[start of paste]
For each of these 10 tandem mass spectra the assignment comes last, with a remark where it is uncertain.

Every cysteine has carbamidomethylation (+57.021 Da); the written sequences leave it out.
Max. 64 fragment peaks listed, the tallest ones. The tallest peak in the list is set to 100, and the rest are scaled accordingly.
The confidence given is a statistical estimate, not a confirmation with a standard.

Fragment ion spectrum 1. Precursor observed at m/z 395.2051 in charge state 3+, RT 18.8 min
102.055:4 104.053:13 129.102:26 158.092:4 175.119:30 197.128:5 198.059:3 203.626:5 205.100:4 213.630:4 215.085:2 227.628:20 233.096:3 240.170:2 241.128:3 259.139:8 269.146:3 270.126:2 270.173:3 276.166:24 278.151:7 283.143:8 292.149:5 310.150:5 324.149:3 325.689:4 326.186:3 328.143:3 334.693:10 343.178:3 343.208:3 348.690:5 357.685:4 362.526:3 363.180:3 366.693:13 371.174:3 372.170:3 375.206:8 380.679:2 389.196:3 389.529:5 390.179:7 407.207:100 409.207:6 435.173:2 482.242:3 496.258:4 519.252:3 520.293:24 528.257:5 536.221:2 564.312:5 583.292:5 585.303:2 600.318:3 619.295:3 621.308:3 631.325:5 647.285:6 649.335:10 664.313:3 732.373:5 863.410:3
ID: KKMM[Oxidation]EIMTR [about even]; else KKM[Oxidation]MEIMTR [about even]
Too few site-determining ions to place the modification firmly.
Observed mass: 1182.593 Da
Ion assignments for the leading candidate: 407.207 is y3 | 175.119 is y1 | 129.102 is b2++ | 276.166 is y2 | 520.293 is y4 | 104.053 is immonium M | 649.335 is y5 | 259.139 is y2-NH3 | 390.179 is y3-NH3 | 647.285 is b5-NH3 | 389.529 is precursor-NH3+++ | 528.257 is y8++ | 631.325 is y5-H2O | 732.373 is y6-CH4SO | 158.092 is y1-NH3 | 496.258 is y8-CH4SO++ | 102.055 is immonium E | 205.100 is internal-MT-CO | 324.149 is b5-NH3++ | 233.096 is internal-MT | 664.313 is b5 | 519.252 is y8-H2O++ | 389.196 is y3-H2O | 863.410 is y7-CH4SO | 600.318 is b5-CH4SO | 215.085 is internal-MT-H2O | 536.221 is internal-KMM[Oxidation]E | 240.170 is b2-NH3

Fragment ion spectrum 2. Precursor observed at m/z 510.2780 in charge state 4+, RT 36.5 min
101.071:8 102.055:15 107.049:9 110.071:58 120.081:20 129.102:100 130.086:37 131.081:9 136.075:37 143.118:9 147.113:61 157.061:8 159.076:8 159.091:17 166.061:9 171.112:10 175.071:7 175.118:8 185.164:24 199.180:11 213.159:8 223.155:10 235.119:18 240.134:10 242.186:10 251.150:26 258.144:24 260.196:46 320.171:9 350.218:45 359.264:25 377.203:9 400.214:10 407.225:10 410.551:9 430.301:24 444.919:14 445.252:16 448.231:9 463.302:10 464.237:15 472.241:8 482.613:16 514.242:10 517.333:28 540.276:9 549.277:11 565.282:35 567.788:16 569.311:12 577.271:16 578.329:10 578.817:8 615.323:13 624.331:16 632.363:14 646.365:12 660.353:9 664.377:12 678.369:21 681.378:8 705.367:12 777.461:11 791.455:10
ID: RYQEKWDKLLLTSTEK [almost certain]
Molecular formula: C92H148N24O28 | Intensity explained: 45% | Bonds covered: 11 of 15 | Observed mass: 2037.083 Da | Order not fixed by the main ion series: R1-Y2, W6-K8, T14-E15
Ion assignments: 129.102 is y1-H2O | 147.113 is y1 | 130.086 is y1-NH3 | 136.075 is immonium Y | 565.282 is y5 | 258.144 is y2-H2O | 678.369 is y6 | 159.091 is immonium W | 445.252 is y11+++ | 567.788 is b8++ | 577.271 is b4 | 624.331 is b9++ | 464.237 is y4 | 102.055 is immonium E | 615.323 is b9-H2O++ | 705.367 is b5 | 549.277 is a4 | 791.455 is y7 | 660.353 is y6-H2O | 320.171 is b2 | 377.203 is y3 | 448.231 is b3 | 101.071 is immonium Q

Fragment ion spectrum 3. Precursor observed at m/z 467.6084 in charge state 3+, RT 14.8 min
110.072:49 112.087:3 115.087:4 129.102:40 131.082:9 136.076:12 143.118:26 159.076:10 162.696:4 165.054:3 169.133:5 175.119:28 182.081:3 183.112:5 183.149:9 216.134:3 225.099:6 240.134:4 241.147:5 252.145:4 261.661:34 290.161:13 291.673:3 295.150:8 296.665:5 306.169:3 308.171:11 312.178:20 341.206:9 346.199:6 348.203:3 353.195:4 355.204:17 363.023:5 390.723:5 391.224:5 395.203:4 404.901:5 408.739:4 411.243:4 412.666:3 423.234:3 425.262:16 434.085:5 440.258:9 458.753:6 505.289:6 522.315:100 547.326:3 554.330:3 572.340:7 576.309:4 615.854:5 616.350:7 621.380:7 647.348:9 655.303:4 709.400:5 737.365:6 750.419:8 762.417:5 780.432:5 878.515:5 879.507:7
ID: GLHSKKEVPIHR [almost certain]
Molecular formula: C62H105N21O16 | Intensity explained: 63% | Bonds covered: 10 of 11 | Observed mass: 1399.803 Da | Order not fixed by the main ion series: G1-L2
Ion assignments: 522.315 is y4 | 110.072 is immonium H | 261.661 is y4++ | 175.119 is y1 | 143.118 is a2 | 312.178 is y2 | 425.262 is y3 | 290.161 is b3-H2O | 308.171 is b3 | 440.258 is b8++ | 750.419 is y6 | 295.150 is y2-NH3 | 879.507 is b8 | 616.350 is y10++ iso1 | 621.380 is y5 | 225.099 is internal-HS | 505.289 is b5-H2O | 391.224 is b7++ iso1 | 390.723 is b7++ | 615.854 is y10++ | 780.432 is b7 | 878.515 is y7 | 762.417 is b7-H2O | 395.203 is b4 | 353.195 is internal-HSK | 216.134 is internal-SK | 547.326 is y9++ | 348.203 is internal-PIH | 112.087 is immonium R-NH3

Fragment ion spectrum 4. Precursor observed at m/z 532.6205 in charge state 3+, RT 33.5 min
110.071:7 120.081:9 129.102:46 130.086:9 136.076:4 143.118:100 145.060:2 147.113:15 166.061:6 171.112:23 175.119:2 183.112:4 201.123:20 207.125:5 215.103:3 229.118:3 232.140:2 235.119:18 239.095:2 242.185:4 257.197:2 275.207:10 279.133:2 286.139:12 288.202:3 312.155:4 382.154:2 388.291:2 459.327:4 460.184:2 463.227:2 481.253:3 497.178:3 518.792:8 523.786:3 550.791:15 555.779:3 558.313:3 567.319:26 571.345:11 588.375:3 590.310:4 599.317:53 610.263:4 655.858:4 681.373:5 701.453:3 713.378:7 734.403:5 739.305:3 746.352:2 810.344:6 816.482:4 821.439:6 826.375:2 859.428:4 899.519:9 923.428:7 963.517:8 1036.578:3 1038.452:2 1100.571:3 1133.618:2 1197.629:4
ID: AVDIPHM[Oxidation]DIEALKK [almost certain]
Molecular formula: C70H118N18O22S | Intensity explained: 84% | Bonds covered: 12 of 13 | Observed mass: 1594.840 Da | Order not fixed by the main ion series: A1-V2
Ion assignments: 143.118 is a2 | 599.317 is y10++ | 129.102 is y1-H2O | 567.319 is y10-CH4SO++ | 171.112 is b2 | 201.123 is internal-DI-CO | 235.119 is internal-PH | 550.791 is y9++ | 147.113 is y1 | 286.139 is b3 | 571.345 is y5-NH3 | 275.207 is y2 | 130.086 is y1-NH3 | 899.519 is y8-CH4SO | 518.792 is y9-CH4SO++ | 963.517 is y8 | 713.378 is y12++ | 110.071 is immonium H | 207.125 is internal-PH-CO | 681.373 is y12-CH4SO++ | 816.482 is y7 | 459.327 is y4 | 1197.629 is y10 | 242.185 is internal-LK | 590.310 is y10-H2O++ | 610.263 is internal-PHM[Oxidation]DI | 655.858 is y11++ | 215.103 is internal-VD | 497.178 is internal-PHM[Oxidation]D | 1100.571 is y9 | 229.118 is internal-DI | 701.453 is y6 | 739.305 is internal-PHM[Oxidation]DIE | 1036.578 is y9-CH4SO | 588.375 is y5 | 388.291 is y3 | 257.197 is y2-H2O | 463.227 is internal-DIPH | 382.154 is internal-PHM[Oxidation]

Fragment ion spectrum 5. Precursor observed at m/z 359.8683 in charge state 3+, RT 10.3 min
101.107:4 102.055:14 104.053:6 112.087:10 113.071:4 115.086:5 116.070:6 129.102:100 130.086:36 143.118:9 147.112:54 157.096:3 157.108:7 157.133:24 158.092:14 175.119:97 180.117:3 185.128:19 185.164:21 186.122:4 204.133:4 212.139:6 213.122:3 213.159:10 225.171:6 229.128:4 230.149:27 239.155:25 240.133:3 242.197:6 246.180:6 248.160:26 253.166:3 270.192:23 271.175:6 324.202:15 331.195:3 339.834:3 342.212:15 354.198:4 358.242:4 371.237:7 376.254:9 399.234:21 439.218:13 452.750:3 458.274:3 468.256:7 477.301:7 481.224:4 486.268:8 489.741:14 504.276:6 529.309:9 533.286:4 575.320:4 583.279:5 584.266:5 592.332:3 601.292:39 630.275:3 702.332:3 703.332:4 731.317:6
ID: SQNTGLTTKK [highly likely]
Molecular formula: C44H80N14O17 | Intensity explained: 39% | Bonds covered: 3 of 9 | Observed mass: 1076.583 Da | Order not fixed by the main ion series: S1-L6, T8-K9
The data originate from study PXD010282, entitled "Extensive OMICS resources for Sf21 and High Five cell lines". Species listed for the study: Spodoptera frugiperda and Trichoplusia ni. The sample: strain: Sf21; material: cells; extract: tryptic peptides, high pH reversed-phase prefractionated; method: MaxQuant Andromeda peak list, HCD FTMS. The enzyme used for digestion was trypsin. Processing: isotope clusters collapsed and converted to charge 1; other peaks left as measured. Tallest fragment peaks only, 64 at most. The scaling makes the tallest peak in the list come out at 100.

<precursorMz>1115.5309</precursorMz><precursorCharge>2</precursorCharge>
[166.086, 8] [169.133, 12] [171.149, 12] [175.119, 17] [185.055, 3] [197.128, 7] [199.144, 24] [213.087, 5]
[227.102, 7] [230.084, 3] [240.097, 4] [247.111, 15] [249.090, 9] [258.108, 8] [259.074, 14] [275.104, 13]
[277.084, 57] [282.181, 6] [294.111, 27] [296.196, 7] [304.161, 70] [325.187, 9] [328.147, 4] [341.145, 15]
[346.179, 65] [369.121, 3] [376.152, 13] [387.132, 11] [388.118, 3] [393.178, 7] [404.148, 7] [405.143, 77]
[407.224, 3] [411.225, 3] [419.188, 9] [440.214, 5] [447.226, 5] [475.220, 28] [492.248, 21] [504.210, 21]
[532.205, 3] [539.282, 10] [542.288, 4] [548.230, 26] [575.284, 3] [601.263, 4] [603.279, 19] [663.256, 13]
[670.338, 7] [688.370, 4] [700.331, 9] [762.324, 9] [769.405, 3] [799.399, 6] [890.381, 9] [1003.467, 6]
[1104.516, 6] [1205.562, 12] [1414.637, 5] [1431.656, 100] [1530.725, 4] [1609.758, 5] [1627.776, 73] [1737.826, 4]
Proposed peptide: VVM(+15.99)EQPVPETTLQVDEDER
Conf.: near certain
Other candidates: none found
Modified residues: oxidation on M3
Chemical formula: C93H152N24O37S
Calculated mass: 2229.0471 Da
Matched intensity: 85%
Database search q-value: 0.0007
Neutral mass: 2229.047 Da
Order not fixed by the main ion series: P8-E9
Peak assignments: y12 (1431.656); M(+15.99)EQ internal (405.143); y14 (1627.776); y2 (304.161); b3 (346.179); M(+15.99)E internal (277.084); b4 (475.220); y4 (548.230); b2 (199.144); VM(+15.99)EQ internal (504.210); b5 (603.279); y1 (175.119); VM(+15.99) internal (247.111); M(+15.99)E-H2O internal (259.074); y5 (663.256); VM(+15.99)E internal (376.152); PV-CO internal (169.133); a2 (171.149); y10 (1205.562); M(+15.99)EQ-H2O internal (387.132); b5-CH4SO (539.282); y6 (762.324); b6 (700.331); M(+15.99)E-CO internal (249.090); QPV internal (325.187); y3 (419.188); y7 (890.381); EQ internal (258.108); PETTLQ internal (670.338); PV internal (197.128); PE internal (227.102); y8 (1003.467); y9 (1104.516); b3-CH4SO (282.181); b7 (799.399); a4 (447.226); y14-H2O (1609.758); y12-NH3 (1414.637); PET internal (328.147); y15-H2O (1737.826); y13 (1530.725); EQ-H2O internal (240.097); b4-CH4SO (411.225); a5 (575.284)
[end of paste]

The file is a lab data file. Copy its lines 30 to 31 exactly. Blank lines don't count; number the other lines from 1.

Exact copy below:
The data originate from study PXD010282, entitled "Extensive OMICS resources for Sf21 and High Five cell lines". Species listed for the study: Spodoptera frugiperda and Trichoplusia ni. The sample: strain: Sf21; material: cells; extract: tryptic peptides, high pH reversed-phase prefractionated; method: MaxQuant Andromeda peak list, HCD FTMS. The enzyme used for digestion was trypsin. Processing: isotope clusters collapsed and converted to charge 1; other peaks left as measured. Tallest fragment peaks only, 64 at most. The scaling makes the tallest peak in the list come out at 100.

<precursorMz>1115.5309</precursorMz><precursorCharge>2</precursorCharge>